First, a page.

It’s not so much that the film is overstuffed in the traditional sense, there’s no more going on here than any other spy flick or even the last Kingsman. Rather, it’s that what’s going on feels so heightened and the film’s not properly calibrated to handle it and so it spins off into dull desensitization over insane thrills.

Think Die Another Day, possibly the most infamous Bond entry. The ridiculousness of what’s going on (Elton John has a supporting role as himself, Poppy is an evil 50s housewife living in a theme park, John Denver plays a major emotional undercurrent in a very British film, a major spy thing requires Eggsy to fingerblast a girl) never feels properly grounded. Some vague father/son stuff (Colin Firth’s Harry returns and his recovery from his being shot in the head is fairly rushed) and a muddled politic (we’ll return here in a second) are all we get to keep this movie grounded and without a stronger narrative or emotional structure keeping it together, it spins off into insanity.

The further issue is how underbaked its new elements are. For a movie that clearly feels intended to move forward a franchise, the worldbuilding feels slight or secondary. The Statesman are introduced, given a cursory explanation, but we get little sense of their history or operations. They seem more like parody, an excessively masculine American version of an excessively British masculine organization. Which is possibly interesting, had anything about them been developed.

The organization, and most of the new elements on the whole, feel much like Channing Tatum’s appearance in this film. Playing Agent Tequila (all agents of the Statesman are named after Liquors), Tatum was much hyped, only appears briefly, and ends up playing little to no role in the actual proceedings, though he is set up to end up playing a larger role later.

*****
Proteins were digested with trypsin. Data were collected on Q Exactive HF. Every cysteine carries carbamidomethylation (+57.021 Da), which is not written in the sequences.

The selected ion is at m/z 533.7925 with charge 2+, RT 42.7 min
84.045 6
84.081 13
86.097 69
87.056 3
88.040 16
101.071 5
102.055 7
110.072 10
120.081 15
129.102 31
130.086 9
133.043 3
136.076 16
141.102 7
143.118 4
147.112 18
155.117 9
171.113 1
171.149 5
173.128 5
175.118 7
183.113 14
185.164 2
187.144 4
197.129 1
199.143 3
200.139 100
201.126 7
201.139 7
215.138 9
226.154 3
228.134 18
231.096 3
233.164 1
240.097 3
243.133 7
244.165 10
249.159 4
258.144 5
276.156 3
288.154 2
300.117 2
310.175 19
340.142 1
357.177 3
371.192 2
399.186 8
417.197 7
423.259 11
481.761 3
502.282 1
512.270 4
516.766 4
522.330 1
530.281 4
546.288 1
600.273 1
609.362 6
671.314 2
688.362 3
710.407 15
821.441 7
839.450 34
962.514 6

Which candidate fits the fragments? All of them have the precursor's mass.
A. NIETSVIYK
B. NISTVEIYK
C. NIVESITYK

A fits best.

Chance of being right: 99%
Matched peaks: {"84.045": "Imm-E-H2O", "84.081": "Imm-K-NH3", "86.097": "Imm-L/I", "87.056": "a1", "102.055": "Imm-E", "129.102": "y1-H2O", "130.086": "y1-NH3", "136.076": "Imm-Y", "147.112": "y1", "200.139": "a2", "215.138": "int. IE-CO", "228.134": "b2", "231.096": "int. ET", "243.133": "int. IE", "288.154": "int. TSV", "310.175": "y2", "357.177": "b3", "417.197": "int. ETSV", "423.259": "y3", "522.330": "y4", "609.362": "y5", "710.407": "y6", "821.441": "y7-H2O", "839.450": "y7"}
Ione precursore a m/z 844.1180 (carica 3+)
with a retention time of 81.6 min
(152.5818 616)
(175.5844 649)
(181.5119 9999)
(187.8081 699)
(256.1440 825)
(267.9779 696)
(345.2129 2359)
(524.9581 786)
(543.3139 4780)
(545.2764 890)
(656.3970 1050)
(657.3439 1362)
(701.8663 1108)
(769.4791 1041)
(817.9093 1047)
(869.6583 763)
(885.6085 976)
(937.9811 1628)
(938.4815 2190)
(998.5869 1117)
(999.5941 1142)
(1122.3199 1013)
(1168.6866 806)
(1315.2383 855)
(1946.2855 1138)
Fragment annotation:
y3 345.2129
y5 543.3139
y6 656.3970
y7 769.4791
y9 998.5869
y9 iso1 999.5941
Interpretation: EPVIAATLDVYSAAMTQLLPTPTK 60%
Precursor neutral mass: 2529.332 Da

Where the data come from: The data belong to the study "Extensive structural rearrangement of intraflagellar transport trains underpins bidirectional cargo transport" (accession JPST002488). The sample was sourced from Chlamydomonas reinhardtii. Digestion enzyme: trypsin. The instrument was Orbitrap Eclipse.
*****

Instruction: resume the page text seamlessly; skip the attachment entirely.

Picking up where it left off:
With its returning elements feeling too big and its new elements feeling too small, it ends up putting Kingsman: The Golden Circle in a weirdly listless place. At two-and-a-half hours, any movie would struggle to put up that much time. But without anything keeping the propulsive momentum moving (read: keeping the viewer interested), it just ends up feeling surprisingly dull, a whole lot of noise that ultimately ends up amounting to nothing.

Except for its weird politics (see, told you). This franchise has had a penchant for presenting liberal causes as the causes of its villains (climate change, drug legalization) and presented any (small-d) democratic or personal political belief on a range from naive to cynical to villainous. The only people of valour are the representatives of a certain form of hierarchical or entrenched masculinity or those who serve a similar system.

Yet the film (and its predecessor) also spends a lot of time pointing out the flaws in their aristocratic control and in their beliefs in the world. The entire previous film was about wresting control from the aristocracy for a working class. It’s hard to know what beliefs are held by the film, maybe a secret set of Tory allegiances(?), and it speaks to the just entirely too muddled direction of this film.

It’s a shame because Kingsman had potential to be a vital and exciting action franchise. But it seems to have leap-frogged the good parts of its cinematic predecessors growing as franchises and gone straight to the most annoying parts.

Grade: C


It’s gonna have to go without saying but…spoilers.